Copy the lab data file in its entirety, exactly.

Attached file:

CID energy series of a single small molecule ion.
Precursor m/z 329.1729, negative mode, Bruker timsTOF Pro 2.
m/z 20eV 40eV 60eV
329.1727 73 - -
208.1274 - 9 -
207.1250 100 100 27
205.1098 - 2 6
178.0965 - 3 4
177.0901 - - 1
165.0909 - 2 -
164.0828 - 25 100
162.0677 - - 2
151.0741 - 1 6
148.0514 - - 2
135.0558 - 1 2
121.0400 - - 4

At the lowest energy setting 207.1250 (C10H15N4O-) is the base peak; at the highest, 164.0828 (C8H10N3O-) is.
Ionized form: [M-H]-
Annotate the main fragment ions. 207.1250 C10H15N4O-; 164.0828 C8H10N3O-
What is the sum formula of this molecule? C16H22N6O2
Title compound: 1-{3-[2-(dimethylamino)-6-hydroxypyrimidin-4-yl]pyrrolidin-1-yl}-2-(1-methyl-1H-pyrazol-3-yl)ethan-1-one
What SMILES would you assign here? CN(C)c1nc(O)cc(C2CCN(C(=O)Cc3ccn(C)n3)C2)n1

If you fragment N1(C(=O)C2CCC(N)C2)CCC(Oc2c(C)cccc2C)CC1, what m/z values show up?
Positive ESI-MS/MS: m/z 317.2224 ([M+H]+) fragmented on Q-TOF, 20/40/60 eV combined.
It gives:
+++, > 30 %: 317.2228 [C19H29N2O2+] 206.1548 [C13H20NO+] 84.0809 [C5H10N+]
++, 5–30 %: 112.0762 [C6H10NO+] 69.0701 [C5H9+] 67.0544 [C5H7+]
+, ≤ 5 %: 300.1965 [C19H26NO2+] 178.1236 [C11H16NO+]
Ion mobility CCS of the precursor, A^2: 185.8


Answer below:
CID energy series of a single small molecule ion.
Precursor m/z 329.1729, negative mode, Bruker timsTOF Pro 2.
m/z 20eV 40eV 60eV
329.1727 73 - -
208.1274 - 9 -
207.1250 100 100 27
205.1098 - 2 6
178.0965 - 3 4
177.0901 - - 1
165.0909 - 2 -
164.0828 - 25 100
162.0677 - - 2
151.0741 - 1 6
148.0514 - - 2
135.0558 - 1 2
121.0400 - - 4

At the lowest energy setting 207.1250 (C10H15N4O-) is the base peak; at the highest, 164.0828 (C8H10N3O-) is.
Ionized form: [M-H]-
Annotate the main fragment ions. 207.1250 C10H15N4O-; 164.0828 C8H10N3O-
What is the sum formula of this molecule? C16H22N6O2
Title compound: 1-{3-[2-(dimethylamino)-6-hydroxypyrimidin-4-yl]pyrrolidin-1-yl}-2-(1-methyl-1H-pyrazol-3-yl)ethan-1-one
What SMILES would you assign here? CN(C)c1nc(O)cc(C2CCN(C(=O)Cc3ccn(C)n3)C2)n1

If you fragment N1(C(=O)C2CCC(N)C2)CCC(Oc2c(C)cccc2C)CC1, what m/z values show up?
Positive ESI-MS/MS: m/z 317.2224 ([M+H]+) fragmented on Q-TOF, 20/40/60 eV combined.
It gives:
+++, > 30 %: 317.2228 [C19H29N2O2+] 206.1548 [C13H20NO+] 84.0809 [C5H10N+]
++, 5–30 %: 112.0762 [C6H10NO+] 69.0701 [C5H9+] 67.0544 [C5H7+]
+, ≤ 5 %: 300.1965 [C19H26NO2+] 178.1236 [C11H16NO+]
Ion mobility CCS of the precursor, A^2: 185.8